I really shouldn't say on a public blog what or who actually made/makes me itchy tonight.  Let's just say, however, that when people ask me what I'm going to do once I get my law degree, there is one very good, and oft confirmed reason why I say, "I'm going into solo practice."

Maybe that's why I enjoy running.... trail running ..... ultra trail running so much.  
It's not so much that I like being with myself.  I'm not that great of a person, and if I were to focus much more on myself (look inside myself), I'd be miserable.
It's just that with ultra trail running, I don't have to listen to someone else talk about all the reasons why they aren't prepared, why their life is so strained, and try to follow the "logic" of their prattle.

When I'm running, I'm not trapped.
Speed up, slow down, a muddy hill, a restroom break: secret escape routes.

I'm usually patient, long-suffering with others.  In fact, I don't believe that my life is my own, to be used for my own purposes, my own ends.  Being captive is not a bad thing if the Captor is supreme and good.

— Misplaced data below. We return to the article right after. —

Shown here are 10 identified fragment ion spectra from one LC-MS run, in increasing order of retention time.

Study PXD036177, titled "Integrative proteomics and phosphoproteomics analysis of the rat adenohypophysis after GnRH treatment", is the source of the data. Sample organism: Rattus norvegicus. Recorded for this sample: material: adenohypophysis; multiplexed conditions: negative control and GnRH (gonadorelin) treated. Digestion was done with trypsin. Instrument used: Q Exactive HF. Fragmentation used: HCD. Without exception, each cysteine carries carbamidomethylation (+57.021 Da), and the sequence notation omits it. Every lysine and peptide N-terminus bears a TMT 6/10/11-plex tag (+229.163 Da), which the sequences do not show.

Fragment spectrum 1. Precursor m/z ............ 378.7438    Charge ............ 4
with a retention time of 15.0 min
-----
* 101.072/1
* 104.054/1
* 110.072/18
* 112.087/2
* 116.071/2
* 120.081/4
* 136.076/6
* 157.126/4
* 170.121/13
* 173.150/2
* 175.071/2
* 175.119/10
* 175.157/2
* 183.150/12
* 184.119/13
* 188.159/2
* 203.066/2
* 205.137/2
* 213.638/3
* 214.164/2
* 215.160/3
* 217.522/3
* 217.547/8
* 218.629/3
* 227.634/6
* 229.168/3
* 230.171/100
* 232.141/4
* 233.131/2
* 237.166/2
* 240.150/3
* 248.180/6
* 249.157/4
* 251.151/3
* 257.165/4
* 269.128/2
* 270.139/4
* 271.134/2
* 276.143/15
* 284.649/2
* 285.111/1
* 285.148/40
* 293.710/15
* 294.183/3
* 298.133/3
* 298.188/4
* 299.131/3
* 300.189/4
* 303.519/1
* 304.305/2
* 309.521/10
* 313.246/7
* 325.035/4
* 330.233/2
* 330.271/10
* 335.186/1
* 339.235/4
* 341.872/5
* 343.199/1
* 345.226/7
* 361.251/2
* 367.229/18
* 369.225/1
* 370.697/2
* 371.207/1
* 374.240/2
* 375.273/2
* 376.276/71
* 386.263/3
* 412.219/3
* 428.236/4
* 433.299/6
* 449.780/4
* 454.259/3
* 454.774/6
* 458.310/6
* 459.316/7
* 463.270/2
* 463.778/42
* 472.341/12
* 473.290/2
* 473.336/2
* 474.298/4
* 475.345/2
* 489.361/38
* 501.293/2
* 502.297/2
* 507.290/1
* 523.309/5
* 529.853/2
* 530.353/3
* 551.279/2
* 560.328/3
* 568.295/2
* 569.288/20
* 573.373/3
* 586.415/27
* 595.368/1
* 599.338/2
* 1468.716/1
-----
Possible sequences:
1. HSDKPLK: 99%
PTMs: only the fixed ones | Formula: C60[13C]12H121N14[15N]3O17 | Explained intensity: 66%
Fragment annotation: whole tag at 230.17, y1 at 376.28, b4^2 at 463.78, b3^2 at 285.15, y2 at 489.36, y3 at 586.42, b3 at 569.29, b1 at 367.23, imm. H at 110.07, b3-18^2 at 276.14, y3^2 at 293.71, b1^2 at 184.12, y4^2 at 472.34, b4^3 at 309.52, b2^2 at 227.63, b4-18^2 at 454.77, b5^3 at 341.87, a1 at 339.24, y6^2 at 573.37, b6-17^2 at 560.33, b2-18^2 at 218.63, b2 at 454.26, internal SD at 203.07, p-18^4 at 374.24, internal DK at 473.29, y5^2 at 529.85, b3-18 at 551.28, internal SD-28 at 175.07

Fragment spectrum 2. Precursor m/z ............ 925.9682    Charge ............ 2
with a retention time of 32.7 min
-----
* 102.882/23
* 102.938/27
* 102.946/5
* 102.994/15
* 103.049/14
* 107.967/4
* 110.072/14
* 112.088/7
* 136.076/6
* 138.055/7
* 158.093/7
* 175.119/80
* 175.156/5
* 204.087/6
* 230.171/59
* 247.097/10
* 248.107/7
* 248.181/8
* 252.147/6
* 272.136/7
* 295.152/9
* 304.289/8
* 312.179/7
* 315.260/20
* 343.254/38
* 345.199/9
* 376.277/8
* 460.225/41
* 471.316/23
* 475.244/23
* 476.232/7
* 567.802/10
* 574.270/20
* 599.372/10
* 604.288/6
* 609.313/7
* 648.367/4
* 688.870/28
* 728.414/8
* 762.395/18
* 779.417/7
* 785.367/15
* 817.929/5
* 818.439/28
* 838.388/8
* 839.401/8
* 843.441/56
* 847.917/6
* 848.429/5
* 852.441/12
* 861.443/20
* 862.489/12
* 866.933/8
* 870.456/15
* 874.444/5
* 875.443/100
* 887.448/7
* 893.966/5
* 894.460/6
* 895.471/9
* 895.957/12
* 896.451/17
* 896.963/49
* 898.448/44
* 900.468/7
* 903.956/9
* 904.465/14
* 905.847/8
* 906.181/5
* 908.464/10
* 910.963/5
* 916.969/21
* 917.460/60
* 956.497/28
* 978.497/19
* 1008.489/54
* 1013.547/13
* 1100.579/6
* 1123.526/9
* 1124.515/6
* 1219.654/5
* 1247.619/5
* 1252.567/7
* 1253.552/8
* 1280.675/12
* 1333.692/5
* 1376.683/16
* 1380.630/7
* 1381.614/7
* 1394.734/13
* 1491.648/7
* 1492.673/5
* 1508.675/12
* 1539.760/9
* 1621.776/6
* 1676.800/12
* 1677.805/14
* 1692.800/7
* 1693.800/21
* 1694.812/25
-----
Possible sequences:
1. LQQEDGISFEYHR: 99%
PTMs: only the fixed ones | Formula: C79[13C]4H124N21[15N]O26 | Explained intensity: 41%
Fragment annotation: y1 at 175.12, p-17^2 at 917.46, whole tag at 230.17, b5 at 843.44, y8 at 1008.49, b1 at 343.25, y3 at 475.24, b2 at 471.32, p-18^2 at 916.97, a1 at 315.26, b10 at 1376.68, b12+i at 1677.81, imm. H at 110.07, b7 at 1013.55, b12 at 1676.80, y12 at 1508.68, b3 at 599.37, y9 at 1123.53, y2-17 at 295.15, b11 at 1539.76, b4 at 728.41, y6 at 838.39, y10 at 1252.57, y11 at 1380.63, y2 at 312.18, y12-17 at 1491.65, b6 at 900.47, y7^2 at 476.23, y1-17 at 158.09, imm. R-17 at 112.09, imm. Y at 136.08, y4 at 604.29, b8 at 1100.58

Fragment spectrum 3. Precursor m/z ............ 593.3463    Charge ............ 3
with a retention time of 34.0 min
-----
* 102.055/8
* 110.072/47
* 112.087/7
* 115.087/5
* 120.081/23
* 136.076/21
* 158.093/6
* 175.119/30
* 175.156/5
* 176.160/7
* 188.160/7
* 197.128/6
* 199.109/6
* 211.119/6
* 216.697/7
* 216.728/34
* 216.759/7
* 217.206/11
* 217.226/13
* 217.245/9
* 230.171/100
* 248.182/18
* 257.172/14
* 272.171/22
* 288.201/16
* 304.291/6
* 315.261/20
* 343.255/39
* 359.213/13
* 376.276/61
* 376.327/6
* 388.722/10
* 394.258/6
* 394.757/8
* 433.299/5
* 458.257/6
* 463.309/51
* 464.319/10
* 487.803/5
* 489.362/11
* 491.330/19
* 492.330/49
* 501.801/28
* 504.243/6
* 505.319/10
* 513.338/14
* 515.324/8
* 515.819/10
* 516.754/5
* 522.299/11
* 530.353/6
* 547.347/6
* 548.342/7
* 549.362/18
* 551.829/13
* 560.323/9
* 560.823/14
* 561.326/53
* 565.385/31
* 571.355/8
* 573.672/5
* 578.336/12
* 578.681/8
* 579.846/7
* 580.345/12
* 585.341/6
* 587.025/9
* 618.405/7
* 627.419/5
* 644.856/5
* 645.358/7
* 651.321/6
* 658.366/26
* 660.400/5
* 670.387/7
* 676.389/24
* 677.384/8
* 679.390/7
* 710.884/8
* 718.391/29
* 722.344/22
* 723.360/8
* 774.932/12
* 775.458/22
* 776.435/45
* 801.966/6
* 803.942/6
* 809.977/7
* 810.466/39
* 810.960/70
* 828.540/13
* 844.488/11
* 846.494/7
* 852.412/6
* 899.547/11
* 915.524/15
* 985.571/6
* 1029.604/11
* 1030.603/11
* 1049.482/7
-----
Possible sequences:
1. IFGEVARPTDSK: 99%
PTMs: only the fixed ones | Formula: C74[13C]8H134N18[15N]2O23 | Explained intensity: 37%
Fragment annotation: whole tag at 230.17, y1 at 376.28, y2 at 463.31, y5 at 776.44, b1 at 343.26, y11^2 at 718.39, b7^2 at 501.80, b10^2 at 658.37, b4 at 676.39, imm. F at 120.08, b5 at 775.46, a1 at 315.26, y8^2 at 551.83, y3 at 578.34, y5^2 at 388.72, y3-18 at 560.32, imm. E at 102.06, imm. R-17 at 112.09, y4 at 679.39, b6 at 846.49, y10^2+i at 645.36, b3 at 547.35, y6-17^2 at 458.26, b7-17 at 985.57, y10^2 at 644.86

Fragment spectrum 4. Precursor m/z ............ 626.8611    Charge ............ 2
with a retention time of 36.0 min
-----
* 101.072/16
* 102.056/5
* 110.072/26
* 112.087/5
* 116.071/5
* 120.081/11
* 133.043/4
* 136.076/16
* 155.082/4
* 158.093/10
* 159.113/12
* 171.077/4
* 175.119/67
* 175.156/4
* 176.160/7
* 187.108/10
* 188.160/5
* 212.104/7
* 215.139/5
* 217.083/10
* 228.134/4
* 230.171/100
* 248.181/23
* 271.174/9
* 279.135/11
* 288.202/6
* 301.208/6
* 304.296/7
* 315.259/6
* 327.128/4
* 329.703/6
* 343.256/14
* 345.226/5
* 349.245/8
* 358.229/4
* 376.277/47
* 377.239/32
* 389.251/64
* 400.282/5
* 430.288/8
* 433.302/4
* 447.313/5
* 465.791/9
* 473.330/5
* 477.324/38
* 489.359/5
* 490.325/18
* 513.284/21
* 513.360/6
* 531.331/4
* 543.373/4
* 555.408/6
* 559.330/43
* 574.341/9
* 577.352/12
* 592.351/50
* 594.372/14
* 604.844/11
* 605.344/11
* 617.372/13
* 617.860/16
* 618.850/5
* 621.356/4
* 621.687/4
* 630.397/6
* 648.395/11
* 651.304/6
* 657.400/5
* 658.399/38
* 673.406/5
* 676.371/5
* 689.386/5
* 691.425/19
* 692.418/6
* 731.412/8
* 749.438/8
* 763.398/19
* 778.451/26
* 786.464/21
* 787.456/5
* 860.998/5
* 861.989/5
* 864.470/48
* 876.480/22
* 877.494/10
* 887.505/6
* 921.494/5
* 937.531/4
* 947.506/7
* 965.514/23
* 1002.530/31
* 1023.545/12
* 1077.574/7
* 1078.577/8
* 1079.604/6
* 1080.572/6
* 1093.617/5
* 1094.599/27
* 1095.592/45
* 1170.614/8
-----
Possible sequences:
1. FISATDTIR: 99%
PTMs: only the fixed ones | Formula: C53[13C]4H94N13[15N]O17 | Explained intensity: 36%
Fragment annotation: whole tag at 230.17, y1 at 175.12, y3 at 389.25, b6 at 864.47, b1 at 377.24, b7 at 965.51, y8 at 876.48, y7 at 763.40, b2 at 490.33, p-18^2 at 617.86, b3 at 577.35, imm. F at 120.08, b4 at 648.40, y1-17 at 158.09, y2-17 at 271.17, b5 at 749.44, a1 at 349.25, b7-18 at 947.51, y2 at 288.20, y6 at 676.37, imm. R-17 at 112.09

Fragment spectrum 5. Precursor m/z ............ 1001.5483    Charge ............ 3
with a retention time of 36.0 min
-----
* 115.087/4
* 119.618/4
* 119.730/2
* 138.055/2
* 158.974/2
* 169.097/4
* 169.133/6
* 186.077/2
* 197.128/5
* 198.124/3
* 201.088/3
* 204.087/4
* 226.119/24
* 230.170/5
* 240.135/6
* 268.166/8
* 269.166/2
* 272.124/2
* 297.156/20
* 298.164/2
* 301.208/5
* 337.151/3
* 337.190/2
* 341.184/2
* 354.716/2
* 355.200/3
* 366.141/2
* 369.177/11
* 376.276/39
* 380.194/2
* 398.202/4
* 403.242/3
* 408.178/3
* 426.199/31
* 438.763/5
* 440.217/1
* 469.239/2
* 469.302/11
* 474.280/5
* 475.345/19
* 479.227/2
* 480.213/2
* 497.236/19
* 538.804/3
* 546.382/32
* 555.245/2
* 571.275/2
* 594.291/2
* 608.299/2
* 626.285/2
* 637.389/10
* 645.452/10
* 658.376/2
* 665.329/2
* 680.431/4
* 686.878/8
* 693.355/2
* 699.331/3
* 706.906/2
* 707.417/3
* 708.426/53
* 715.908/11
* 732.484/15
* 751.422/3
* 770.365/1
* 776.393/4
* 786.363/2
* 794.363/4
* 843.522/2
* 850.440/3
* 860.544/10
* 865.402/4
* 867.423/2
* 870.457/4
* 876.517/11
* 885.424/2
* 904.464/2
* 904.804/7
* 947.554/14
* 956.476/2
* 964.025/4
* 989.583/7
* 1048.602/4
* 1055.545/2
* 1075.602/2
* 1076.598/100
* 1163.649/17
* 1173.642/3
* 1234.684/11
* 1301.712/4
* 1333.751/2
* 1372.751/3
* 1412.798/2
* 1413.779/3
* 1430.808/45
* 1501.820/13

But tonight, I needed a run just to clear my head, be alone, and not feel trapped by another person.  Usually, those runs get the itchiness out of me.

Monday, April 21, 2008

Early in the race, Pete (on right) and I ran with Brent (in blue).  Brent had a great pace, attitude and strength.  I met Brent last week at Chippewa.  

Also early in the race, we caught a glimpse of my wife Marty (on right) and friend Leah.  They were running the 25K and were running so fast that they were really only a blur.

This is a rare moment when I was in front of running partner Pete.  

During the third lap, Rick and Angel (I hope these are your correct names because I was a little out of it) took my picture.  Thanks!

Self-portrait at the Marathon Mark.  This is becoming a tradition.

Understated, self-deprecating, and dry humor make this the funniest ultra-runner I know.  And, he won the men's 50K.

Saturday, April 19, 2008

Trail Mix 50K "Mud Run"

This describes the day, all 30 miles of it.
I'll post more details and pictures when I have a little more time.
Great race, great volunteers.
This is also the first trail run 
that my wife also ran - she did the 25K and loved it!

Wednesday, April 16, 2008

Addis Alem Web Page

There is now a Caring Bridge website for Addis Alem.
This site will have up-to-date information on Addis' situation.

Tuesday, April 15, 2008

Cancer and Wolde

Addis Alem, age 17.

I've never had to deal with cancer.  One of my grandmothers died of cancer while I was in college.  I was distant.